COVID

Lockdown III: striking a balance between working and schooling

Headshot of Sarah Cope

Sarah Cope, Business Development Manager

18 January 2021

When news of the third lockdown was announced I was in my usual spot on the sofa with my husband. Once again, we had turned on the television to watch the Prime Minister do as everyone had been hoping for him to do, as the number of COVID cases rose, and lockdown the country.

That Monday my two children (six and eight) had gone back to school after the Christmas break and were already in bed, we had draped their uniforms on the radiators and told them we were not sure if they would be going to school in the morning – my eight-year-old suffers with anxiety so this really was not ideal. We promised them as soon as we heard that we’d tell them if they were still awake. True to our word, I ran upstairs the moments the words crossed Boris’s lips while my husband listened on. It was only after we sat back down that the reality of the situation sunk in. Lockdown and home schooling again.

With the announcement came the panic. How on earth are we going to fit in 7.5 hours work a day alongside teaching two children in different Year Groups? That first week we tried to do it all, but by the end we were dead on our feet and stressed out of our minds – it was unsustainable and resulted in nothing but tears and exhaustion. My epiphany came in our team meeting and on a phone call with my manager during week two, I resolved to prioritise business critical and the day-to-day stuff ahead of any of the big projects which can wait. It seems obvious now, but I was set on trying to do it all, alas there just isn’t enough time in the day, and mentally I can only do so much.

A wooden sign post with three arrows, they say, Coronavirus, Lockdown and Rules.

I am incredibly lucky to work for organisation which really trusts its employees, I am certain this has made home-school easier than it could have been. Our day consists of my husband and I starting work around 6am, giving us 3 straight hours to get on top of things before the home schooling begins. We then tag-team so we are able to both work and take virtual meetings while doing our share of the teaching. This lockdown is much harder now the children have a full schedule of lessons, they also have a zoom meeting with their teacher and class at the beginning and end of each school day. We try and get out around lunchtime or in the afternoon to walk both the children and dogs, and to get a bit of fresh air and exercise. Once the children have finished, we settle down to another couple of hours of work. We seemed to have settled to this routine come the end of week two.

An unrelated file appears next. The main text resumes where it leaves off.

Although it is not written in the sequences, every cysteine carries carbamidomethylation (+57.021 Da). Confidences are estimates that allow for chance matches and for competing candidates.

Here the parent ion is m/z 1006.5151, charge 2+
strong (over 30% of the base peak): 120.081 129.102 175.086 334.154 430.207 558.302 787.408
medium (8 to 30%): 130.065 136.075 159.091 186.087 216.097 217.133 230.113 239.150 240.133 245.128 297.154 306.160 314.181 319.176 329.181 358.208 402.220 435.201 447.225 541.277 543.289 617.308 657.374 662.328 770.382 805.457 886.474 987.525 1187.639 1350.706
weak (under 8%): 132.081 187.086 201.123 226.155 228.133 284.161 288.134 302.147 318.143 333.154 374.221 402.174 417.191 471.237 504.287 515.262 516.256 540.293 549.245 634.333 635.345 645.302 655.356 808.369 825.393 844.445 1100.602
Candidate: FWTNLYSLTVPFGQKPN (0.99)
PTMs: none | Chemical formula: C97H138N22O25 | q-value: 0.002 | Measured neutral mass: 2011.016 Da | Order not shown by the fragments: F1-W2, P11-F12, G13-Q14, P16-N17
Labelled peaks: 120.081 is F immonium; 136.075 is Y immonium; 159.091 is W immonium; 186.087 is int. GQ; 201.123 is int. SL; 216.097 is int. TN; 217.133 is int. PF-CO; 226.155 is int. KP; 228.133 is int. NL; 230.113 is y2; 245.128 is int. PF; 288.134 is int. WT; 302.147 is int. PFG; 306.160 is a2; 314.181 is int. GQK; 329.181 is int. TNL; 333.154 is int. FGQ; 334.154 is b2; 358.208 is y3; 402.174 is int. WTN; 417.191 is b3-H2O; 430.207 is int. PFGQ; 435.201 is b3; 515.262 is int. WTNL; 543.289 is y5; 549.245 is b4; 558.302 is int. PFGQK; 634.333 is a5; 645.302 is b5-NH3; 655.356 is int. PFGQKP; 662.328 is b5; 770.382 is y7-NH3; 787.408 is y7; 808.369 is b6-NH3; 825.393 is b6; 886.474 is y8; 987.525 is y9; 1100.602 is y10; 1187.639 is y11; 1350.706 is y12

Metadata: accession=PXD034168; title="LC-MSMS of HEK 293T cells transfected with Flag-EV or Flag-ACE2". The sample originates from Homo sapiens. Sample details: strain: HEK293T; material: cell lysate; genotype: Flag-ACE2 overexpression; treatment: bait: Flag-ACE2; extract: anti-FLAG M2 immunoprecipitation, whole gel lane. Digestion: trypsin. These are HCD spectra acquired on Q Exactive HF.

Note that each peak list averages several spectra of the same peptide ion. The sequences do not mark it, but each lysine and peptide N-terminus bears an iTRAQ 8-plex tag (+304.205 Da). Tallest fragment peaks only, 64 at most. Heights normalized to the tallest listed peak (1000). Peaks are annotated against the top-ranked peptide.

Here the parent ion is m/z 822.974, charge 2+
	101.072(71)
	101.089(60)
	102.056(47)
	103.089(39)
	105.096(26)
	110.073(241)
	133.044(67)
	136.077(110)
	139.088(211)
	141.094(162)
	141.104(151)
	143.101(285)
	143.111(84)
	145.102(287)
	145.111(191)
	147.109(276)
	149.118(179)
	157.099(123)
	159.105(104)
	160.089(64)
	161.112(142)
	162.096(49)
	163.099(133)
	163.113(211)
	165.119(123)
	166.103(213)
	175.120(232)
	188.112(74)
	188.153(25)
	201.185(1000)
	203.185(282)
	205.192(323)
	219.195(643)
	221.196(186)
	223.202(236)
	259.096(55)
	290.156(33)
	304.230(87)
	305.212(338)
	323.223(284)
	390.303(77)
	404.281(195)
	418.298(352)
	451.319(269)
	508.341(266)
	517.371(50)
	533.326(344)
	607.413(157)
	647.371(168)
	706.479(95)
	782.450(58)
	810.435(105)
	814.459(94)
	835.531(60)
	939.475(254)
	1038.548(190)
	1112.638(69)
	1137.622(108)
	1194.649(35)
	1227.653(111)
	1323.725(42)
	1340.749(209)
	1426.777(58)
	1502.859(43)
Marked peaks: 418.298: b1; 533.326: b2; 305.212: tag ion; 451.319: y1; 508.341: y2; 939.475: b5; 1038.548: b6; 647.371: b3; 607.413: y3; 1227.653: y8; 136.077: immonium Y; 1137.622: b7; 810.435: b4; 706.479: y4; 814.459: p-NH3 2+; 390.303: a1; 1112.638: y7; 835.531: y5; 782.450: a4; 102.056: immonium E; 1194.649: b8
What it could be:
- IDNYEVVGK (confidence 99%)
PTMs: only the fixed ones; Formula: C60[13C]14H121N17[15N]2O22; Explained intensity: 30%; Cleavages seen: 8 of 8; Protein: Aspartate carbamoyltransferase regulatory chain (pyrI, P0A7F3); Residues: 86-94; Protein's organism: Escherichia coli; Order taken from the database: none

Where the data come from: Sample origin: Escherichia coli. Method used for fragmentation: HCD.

“I am incredibly lucky to work for organisation which really trusts its employees, I am certain this has made home-school easier than it could have been.”

Before the pandemic there was a long-standing stigma around working from home, one which I have felt myself in my previous job. It was almost as if those in the office assumed you were slacking off. For me personally, I always felt I was far more productive at home, away from distraction and being dragged into last minute meetings. My frustration was that no one seemed to acknowledge this, even though ‘flexible working’ had become a ‘buzz word’. It’s hard to deny that one of the positives to come out of COVID19 is the realisation by employers of how productive working from home is/can be, never mind the huge positive improvement to work/life balance! With the shift to home-working for many organisations during this pandemic, there has also been a shift in mentality for measuring productivity. Typically, you would ensure you get your hours in each day the usual 9 to 5 (or 8 to 4 in my case) even if you spent the last 15 minutes twiddling your thumbs because it wasn’t worth starting anything new. Now more and more, and especially for those home-schooling, we are seeing a far more flexible approach focused purely on productivity.

Of course, working from home is not right for everyone or every business, we are seeing some of the negative results of home-working on the High Street, and in particular to businesses which rely on office workers buying coffee and lunch. I have been on video calls hearing that organisations are working hard to ensure they can accommodate safely, those who can’t or don’t like working from home. There is also a far greater emphasis on mental health than ever before, ensuring staff are looked after, by conducting regular wellbeing surveys and assessments.

In this house though, it is most certainly working for us. We have self-imposed rules and habits we have developed to ensure our children, us and importantly our collective mental health doesn’t suffer. When the children are at school, we start work early to accommodate the school run and are often able to go for a half hour run at some point during the day. While the children are home we are careful to ensure we give adequate time and energy to teaching. We finish work at the same time we would in the office (unless, of course, there is a critical need to continue) and turn off computers and work phones. We make sure to put our laptops, screens and peripherals away at the end of the each week, our office becomes our dining/Lego/art room again and stays that way until Monday morning. This is important for us because right now it is more important than ever that we have a clear divide between home and work.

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If you need any advice on how to ensure the wellbeing of your staff, managing during the pandemic or any other HR matters please do get in touch.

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